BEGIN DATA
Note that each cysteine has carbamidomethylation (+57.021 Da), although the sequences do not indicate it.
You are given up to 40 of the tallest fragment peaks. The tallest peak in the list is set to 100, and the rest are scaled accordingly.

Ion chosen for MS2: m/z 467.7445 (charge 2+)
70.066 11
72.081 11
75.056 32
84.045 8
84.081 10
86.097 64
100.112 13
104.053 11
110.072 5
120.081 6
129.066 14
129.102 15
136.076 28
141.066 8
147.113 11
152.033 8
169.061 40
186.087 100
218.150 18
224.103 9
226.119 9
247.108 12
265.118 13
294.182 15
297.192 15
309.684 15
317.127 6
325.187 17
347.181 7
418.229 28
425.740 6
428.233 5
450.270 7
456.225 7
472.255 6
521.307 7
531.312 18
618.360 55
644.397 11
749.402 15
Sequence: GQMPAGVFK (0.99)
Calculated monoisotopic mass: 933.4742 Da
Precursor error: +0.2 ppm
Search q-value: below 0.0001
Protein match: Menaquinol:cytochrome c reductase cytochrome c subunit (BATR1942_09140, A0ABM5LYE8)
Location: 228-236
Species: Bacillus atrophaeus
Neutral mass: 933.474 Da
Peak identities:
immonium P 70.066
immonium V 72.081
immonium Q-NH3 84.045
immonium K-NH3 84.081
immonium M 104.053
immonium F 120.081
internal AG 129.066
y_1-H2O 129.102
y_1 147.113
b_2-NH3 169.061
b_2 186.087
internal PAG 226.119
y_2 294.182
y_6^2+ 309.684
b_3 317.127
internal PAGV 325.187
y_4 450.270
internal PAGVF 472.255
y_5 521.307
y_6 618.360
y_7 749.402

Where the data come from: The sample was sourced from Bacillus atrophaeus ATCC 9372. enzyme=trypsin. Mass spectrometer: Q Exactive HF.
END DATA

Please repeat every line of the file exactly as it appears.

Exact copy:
Note that each cysteine has carbamidomethylation (+57.021 Da), although the sequences do not indicate it.
You are given up to 40 of the tallest fragment peaks. The tallest peak in the list is set to 100, and the rest are scaled accordingly.

Ion chosen for MS2: m/z 467.7445 (charge 2+)
70.066 11
72.081 11
75.056 32
84.045 8
84.081 10
86.097 64
100.112 13
104.053 11
110.072 5
120.081 6
129.066 14
129.102 15
136.076 28
141.066 8
147.113 11
152.033 8
169.061 40
186.087 100
218.150 18
224.103 9
226.119 9
247.108 12
265.118 13
294.182 15
297.192 15
309.684 15
317.127 6
325.187 17
347.181 7
418.229 28
425.740 6
428.233 5
450.270 7
456.225 7
472.255 6
521.307 7
531.312 18
618.360 55
644.397 11
749.402 15
Sequence: GQMPAGVFK (0.99)
Calculated monoisotopic mass: 933.4742 Da
Precursor error: +0.2 ppm
Search q-value: below 0.0001
Protein match: Menaquinol:cytochrome c reductase cytochrome c subunit (BATR1942_09140, A0ABM5LYE8)
Location: 228-236
Species: Bacillus atrophaeus
Neutral mass: 933.474 Da
Peak identities:
immonium P 70.066
immonium V 72.081
immonium Q-NH3 84.045
immonium K-NH3 84.081
immonium M 104.053
immonium F 120.081
internal AG 129.066
y_1-H2O 129.102
y_1 147.113
b_2-NH3 169.061
b_2 186.087
internal PAG 226.119
y_2 294.182
y_6^2+ 309.684
b_3 317.127
internal PAGV 325.187
y_4 450.270
internal PAGVF 472.255
y_5 521.307
y_6 618.360
y_7 749.402

Where the data come from: The sample was sourced from Bacillus atrophaeus ATCC 9372. enzyme=trypsin. Mass spectrometer: Q Exactive HF.